Of course, the only voice that matter is still calm:
- *PUTIN SAYS CRISIS IN UKRAINE WILL SUBSIDE
Is that a directive or a statement...?
While moderate recovery in growth and inflation is BofAML's rates team's base case, there are numerous risks to that forecast. The risk of tapering is already quite well known and they suspect it may not result in the significant market-moving event many expect when it actually happens; however, the following downside and upside risks threaten BofAML's central scenarios for 2014 as well.
The operative model of "growth" in America: rapid expansion/overbuilding in pursuit of poaching customers from existing competitors, a strategy that leads to massive overcapacity/redundancy and declining profits that then leads to mergers and shuttering hundreds of redundant outlets. Why has this doomed model of overbuilding and poaching sales become so dominant? Look no farther than the cheap-money policies of the Federal Reserve.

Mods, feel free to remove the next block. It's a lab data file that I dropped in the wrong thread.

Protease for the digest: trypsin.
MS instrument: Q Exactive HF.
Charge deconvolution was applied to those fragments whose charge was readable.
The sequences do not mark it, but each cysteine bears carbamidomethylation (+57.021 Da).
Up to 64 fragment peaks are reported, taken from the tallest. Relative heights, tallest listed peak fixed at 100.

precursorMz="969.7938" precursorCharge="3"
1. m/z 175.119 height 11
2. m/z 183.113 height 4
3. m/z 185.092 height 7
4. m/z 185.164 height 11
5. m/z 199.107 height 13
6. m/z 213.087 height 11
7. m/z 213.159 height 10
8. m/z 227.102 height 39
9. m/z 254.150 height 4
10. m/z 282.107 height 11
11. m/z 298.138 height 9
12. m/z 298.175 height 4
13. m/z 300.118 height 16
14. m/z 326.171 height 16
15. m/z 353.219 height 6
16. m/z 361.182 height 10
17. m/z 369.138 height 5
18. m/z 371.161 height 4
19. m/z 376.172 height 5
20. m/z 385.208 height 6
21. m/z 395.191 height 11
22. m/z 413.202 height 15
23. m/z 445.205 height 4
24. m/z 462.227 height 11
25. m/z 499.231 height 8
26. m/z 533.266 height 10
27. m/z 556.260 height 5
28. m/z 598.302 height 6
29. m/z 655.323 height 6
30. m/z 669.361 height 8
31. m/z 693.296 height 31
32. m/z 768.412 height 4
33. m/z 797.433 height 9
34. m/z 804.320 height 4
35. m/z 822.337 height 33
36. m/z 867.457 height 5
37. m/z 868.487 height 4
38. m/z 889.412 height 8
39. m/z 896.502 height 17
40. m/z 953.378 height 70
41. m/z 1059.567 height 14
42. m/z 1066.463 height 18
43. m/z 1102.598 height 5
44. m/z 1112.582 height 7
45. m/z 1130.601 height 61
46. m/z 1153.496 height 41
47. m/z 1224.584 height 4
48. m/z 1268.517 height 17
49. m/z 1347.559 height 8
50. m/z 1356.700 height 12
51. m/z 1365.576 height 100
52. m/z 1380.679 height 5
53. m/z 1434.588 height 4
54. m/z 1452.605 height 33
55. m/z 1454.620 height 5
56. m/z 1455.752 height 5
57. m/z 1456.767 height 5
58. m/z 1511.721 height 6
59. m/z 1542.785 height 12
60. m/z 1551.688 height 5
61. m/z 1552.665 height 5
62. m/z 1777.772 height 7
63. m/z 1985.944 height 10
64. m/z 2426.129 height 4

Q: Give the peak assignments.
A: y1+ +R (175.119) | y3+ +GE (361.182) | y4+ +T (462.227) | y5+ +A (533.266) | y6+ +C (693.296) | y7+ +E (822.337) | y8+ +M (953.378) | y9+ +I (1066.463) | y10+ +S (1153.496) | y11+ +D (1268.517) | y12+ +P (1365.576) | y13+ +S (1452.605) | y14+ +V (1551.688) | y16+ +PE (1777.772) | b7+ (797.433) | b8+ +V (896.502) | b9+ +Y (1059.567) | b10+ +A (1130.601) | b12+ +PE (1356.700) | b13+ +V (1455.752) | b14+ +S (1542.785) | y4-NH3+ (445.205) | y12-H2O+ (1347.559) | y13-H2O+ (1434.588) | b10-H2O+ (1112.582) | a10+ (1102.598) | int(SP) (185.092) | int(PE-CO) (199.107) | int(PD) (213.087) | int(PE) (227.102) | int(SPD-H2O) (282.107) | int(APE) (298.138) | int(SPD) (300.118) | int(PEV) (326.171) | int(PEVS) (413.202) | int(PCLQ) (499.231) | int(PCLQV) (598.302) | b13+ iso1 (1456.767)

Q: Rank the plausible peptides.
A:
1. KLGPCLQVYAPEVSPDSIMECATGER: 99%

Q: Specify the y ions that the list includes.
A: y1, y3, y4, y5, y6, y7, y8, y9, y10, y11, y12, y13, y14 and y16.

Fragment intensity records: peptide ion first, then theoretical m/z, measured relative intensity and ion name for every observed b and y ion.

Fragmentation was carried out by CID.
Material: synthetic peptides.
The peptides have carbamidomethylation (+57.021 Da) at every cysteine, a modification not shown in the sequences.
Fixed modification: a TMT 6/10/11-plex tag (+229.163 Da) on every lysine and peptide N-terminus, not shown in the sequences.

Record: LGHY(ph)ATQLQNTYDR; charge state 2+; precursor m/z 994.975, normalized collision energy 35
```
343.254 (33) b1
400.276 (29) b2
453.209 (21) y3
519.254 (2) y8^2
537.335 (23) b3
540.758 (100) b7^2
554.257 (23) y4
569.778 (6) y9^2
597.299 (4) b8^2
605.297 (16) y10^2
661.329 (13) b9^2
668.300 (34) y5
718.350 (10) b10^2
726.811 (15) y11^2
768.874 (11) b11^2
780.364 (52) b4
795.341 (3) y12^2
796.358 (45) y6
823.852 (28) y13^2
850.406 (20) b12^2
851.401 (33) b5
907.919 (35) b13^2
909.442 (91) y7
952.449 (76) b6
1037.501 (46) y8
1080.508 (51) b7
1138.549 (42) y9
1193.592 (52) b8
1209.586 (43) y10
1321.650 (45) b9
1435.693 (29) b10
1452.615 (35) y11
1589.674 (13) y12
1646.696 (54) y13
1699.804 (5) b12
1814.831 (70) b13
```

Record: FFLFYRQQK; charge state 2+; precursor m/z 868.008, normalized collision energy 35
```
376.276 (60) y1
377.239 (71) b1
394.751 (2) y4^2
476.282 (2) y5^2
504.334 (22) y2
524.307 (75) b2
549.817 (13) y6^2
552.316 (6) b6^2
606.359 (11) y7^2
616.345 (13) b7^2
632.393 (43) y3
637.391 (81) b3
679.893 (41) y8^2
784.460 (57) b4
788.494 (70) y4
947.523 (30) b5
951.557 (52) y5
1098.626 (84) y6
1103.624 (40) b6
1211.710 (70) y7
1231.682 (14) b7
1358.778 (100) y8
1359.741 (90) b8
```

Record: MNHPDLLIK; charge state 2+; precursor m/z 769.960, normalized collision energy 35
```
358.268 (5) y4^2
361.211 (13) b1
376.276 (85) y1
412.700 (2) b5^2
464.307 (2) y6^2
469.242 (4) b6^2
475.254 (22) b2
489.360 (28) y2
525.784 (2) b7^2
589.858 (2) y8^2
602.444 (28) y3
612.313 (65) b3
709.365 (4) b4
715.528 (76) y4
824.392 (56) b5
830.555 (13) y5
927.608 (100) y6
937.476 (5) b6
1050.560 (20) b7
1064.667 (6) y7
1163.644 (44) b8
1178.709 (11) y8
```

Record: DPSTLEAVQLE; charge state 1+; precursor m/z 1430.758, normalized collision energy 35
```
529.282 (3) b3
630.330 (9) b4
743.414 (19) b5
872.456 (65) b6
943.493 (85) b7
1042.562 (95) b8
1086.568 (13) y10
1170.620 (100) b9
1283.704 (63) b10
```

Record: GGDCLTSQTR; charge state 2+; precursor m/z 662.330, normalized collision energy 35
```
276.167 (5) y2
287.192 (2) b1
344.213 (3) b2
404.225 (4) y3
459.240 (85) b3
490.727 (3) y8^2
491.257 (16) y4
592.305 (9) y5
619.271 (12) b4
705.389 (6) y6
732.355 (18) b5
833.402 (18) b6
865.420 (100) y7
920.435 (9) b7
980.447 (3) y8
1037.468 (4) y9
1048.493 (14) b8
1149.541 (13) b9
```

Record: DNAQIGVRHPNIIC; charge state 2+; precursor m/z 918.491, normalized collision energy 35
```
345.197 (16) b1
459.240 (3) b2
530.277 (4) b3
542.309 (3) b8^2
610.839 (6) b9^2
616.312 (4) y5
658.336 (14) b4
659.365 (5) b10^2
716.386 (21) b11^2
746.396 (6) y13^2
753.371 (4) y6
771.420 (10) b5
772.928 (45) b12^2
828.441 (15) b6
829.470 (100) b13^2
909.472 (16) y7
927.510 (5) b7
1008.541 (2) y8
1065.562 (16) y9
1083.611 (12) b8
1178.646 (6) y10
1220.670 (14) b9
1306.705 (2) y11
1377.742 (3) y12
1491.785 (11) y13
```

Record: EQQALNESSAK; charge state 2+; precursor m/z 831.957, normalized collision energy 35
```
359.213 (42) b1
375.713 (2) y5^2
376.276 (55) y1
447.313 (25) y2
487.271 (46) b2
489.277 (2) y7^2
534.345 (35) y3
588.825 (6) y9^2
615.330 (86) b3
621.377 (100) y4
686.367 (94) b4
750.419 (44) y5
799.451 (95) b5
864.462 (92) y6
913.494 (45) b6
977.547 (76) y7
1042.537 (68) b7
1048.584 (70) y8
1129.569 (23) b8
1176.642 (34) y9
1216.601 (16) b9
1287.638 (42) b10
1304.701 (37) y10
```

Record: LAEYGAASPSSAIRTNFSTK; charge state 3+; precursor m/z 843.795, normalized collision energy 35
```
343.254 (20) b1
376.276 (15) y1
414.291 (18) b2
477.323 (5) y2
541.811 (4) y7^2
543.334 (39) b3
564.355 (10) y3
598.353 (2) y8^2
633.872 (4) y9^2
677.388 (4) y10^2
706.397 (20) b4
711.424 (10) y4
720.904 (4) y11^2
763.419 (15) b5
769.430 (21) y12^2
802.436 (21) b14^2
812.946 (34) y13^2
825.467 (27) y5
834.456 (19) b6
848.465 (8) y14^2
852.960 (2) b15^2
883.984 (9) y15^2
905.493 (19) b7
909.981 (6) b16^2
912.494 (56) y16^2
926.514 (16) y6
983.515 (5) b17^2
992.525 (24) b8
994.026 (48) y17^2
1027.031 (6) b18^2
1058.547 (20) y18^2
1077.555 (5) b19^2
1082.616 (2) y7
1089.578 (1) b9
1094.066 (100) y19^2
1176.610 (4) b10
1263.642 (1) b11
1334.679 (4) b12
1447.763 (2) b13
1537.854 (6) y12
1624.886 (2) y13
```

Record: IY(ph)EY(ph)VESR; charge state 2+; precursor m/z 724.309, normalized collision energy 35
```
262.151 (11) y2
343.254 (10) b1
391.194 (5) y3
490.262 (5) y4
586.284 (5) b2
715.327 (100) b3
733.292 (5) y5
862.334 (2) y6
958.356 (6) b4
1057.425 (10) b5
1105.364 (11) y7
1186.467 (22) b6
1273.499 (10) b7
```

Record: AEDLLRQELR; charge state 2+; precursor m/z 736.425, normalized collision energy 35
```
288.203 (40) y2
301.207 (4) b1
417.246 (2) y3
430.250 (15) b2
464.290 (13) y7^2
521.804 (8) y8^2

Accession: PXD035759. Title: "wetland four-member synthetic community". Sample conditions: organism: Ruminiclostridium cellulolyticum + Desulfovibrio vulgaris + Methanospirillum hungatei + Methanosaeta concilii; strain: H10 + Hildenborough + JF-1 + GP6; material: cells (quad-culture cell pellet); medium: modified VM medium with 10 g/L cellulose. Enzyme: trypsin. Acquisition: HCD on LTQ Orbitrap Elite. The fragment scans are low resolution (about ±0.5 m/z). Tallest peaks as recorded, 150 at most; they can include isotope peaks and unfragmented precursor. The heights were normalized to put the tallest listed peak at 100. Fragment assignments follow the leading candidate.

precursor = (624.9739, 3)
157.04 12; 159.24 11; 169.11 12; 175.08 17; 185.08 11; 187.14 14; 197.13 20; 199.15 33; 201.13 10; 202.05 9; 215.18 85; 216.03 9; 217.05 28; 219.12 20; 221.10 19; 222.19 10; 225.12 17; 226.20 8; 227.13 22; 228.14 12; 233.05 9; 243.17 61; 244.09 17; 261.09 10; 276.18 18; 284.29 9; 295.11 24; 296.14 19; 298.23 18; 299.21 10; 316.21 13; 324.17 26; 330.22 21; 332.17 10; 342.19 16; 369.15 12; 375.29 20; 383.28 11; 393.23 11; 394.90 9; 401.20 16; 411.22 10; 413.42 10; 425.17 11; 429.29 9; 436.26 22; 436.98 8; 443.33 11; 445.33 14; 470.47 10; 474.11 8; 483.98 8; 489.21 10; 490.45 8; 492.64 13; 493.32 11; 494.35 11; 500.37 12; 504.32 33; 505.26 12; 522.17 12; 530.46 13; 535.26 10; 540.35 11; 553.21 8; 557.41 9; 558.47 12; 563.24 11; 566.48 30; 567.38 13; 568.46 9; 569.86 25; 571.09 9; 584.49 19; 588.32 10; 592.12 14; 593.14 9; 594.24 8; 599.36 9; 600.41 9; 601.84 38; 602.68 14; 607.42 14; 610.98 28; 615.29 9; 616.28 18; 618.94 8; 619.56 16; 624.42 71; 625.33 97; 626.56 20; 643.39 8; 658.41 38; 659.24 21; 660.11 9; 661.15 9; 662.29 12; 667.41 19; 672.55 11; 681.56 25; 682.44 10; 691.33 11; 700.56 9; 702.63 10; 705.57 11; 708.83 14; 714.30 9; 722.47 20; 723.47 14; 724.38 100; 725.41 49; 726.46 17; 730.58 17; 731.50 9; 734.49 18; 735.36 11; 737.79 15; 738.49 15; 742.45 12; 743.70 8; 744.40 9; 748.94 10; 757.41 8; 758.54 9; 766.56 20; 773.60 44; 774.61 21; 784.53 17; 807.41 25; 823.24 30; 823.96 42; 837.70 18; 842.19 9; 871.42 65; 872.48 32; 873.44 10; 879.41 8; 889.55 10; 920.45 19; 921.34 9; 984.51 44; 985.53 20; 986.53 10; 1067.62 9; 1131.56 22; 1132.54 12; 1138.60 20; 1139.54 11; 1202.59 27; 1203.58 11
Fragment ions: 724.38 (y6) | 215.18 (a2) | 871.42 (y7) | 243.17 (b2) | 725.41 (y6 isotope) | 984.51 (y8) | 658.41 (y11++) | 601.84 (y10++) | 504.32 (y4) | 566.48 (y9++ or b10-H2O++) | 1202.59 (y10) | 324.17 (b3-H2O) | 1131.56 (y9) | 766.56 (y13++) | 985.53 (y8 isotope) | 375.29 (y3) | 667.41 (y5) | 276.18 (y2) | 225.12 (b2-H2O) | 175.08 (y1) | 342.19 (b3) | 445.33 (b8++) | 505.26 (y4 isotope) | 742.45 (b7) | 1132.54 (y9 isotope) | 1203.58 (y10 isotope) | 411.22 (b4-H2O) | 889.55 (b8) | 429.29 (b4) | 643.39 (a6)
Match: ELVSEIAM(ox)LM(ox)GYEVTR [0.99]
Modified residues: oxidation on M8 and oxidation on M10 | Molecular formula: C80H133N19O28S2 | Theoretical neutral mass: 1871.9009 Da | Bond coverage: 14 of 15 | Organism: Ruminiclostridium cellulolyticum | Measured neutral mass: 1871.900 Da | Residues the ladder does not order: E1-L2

The overnight global scramble to buy stocks, any stocks, anywhere, continued, with the Nikkei soaring higher by 2% as the USDJPY rose firmly over 100, to levels not seen since May as the previously reported speculation that more QE from the BOJ is just around the corner takes a firm hold. Sentiment that the liquidity bonanza would accelerate around the world (with possibly more QE from the ECB) was undented by news of a surge in Chinese short-term money market rates or the Moody's one-notch downgrade of four TBTF banks on Federal support review. The release of more market-friendly promises from China only added fuel to the fire and as a result S&P futures are now just shy of 1800, a level which will almost certainly be taken out today as the multiple expansion ramp continues unabated. At this point absolutely nobody is even remotely considering standing in front of the centrally-planned liquidity juggernaut that has made "market" down days a thing of the past.